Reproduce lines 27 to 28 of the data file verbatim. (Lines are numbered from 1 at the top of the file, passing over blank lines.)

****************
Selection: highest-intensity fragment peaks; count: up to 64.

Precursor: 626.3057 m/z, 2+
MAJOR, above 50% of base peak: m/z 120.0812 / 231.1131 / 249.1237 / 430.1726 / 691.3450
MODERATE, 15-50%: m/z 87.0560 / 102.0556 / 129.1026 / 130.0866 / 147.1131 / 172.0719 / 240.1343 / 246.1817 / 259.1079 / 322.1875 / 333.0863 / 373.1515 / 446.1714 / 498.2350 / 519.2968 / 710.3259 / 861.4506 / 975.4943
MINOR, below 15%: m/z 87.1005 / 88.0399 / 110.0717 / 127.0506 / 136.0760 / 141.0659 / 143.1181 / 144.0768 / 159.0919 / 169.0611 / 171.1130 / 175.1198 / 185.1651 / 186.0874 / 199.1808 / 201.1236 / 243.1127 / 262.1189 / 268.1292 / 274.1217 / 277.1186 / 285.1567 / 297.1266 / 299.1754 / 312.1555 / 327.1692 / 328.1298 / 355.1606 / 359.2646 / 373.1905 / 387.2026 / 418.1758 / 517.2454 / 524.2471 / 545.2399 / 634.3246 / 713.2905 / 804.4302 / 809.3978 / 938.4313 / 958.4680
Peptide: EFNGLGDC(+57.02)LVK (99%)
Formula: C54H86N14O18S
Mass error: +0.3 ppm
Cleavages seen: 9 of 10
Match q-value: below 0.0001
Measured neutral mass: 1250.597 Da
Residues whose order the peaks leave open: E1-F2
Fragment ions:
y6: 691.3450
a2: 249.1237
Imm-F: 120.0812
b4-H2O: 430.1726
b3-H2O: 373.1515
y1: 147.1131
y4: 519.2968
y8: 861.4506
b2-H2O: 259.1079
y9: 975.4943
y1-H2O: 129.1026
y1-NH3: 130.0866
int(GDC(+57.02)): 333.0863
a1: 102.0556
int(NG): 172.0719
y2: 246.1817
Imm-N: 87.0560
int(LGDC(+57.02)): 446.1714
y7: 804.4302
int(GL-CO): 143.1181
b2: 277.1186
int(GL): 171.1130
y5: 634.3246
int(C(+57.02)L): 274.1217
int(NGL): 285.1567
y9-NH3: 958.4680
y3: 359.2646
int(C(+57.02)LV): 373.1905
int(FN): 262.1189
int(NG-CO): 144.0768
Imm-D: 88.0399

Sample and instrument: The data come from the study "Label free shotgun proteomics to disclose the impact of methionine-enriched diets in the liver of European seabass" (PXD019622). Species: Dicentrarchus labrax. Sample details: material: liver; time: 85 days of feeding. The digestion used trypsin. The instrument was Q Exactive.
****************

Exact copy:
a1: 102.0556
int(NG): 172.0719